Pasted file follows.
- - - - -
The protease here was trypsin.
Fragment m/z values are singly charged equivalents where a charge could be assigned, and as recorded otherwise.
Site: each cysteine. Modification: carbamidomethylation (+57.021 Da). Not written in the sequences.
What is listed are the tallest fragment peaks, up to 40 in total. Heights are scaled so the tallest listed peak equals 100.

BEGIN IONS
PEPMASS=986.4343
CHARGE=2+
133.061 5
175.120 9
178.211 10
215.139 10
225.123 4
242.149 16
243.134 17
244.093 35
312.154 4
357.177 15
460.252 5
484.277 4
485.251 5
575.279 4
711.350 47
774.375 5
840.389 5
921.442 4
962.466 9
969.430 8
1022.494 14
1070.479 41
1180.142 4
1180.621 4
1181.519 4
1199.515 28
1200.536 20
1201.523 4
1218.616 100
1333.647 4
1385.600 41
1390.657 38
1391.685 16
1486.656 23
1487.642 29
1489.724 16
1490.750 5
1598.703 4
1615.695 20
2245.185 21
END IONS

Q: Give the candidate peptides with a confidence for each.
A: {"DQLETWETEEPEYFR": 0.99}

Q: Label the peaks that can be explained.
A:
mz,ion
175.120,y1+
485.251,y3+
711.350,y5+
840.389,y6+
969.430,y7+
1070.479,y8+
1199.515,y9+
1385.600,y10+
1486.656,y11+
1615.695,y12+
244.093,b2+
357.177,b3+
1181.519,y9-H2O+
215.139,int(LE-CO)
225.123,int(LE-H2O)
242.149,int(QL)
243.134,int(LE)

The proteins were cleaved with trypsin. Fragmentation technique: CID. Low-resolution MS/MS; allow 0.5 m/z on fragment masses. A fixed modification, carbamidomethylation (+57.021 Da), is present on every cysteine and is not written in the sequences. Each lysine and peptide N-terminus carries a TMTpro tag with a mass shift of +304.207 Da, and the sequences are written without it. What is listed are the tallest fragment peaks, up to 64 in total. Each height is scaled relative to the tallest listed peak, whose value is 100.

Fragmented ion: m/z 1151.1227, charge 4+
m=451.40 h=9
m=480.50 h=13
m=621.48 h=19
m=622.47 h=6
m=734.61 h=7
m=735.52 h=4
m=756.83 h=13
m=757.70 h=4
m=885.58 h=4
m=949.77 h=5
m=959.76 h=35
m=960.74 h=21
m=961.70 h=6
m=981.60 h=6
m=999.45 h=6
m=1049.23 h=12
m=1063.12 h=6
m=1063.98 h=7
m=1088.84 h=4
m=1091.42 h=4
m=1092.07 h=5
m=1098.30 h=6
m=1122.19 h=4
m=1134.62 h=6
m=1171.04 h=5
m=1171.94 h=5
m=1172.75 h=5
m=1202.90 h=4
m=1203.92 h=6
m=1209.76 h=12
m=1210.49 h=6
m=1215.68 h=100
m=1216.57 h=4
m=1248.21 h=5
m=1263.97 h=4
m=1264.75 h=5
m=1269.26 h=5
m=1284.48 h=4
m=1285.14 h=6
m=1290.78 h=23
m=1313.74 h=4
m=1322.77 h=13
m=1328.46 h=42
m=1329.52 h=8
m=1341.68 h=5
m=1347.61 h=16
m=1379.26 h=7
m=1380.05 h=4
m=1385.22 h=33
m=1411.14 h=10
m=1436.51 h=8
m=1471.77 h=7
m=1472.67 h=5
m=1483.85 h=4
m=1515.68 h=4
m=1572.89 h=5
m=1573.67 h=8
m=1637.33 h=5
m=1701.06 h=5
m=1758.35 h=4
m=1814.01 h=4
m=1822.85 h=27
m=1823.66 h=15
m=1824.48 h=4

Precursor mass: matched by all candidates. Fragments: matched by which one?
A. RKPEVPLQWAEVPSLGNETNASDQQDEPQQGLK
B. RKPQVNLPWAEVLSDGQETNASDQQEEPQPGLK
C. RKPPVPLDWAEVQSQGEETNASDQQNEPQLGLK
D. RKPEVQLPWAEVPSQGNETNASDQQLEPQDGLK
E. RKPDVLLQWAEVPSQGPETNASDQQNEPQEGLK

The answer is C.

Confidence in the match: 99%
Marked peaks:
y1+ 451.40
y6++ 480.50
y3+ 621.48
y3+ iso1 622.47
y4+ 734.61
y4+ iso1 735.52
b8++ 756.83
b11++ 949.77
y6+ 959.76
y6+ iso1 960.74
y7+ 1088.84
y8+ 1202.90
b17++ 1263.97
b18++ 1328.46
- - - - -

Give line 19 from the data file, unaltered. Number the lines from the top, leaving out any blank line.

484.277 4